Posted on October 01 2018

1. Ride to the top

Try to conquer every hill you see: it’s like doing a weight training session on the bike, and will help increase the strength in your legs, up your heart rate and force you to use more power effectively. Keep the effort going over the top of the hill as it flattens out just to prove a point.

2. Ditch the car

Try to ride or walk instead of taking the car, whether it’s your journey to work or nipping to the shops. Riding to work and back will have a significant impact on your metabolism and will straighten your head out better than sitting in a traffic jam getting frustrated. Use junctions, roundabouts and traffic lights as mini race starts: go as fast off the mark as possible to push the pace and up your heart rate.

3. Mix it up

You can’t ride your bike every day or you’ll get bored, but days off the bike don’t have to mean slobbing on the sofa. Take a long walk in the countryside or, if you’re game, try out a new sport like surfing, rock climbing, fell running or kayaking — they work different muscles to cycling and will force your body to adapt, making it fitter and stronger.

4. Map it

Get the map out and find some new places to ride — your body will get used to riding the same old trails. Tackling new routes will make your body work harder because it doesn’t know what to expect round the next corner, and will stimulate your senses with new sights and sounds. It’s almost like interval training without realising that you’re doing it.

5. Develop legs of steel

Your bike rides will make your legs stronger but doing some resistance training in the gym once a week will make them feel like steel. Lunges and step-ups are a great place to start.

  • Lunges: stride one foot in front of the other to simulate the position your feet would be on the pedals and then squat down, making your back leg bend at the knee until your front thigh is parallel to the floor. Pause for two seconds and slowly return to the start position. Start with three sets of five reps and work up to three sets of 20.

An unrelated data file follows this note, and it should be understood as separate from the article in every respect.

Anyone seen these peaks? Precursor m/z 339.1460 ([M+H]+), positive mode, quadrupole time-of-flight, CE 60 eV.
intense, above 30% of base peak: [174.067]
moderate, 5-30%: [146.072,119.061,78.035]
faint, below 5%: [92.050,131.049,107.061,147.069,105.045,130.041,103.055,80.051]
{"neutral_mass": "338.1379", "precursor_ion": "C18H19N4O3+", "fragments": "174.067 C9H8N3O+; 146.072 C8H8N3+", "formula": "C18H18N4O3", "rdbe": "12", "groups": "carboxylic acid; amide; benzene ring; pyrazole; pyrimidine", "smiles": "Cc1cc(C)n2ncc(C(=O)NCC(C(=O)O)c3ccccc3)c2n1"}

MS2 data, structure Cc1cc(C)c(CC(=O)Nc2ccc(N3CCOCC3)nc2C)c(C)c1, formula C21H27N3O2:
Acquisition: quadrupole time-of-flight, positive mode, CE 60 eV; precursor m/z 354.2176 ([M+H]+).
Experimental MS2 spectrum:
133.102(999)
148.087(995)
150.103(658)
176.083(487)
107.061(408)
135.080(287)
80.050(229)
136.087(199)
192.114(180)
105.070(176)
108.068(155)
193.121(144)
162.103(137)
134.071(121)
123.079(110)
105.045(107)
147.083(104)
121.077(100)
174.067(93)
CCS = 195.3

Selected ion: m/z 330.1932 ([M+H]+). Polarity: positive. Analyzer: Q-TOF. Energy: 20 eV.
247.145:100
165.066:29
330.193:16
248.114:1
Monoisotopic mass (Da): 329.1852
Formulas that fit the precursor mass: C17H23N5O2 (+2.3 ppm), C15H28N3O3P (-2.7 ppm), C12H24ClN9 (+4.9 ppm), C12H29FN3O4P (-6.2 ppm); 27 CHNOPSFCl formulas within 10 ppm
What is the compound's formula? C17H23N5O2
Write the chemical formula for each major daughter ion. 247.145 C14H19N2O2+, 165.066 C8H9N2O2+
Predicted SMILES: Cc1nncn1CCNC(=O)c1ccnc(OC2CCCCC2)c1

• Step-ups: stand side-on to a weights bench or sturdy chair and place one foot up on it as your leading leg. Use your leading leg to lift your body weight up until you are standing on one leg balancing on the bench or chair. Pause for two seconds, holding your balance, then slowly lower yourself back down to the floor. Start with three sets of five reps and build up to three sets of 20 after a few weeks.

6. Drink up

You may not need the energy until later in your ride, but if you fuel up with a sports drink before you start, you’ll stop your body raiding its glycogen stores for energy. Dehydration also makes your heart work harder by reducing blood volume, which can lead to cramps and dizziness, so keeping hydrated will let you ride for longer. In real terms, it means you’ll have enough energy left to take the hilly route home.

Two hours before you ride, drink 400 to 600ml of sports drink with some carbohydrate content (1g per kilo of body weight). During the ride, drink 400 to 800ml of fluid per hour (hypotonic or isotonic solutions which will help with water absorption). After exercise, drink 1.5l of fluid for every 1.5kg of weight loss.

7. Socialise

Joining a club will not only help you assess your current fitness level, it’ll motivate you to get better. Also, exercising with others encourages gentle competition and helps keep your motivation on track – no-one wants to slow down or drop out in front of other people! You’ll also discover different routes and styles of riding, which will keep you interested.

8. Eat right

In order to ride strong you need a steady source of fuel for your muscles, so keep your sugar level constant by adding slow release carbohydrates to your diet, along with more veggies and protein.

A good rule of thumb is if it comes in a packet, it’s likely to be processed and contain too much sugar and salt. Our ancestors were lean, mean fighting machines and they only ate what their bodies were designed to eat, which meant foods they could grow or hunt.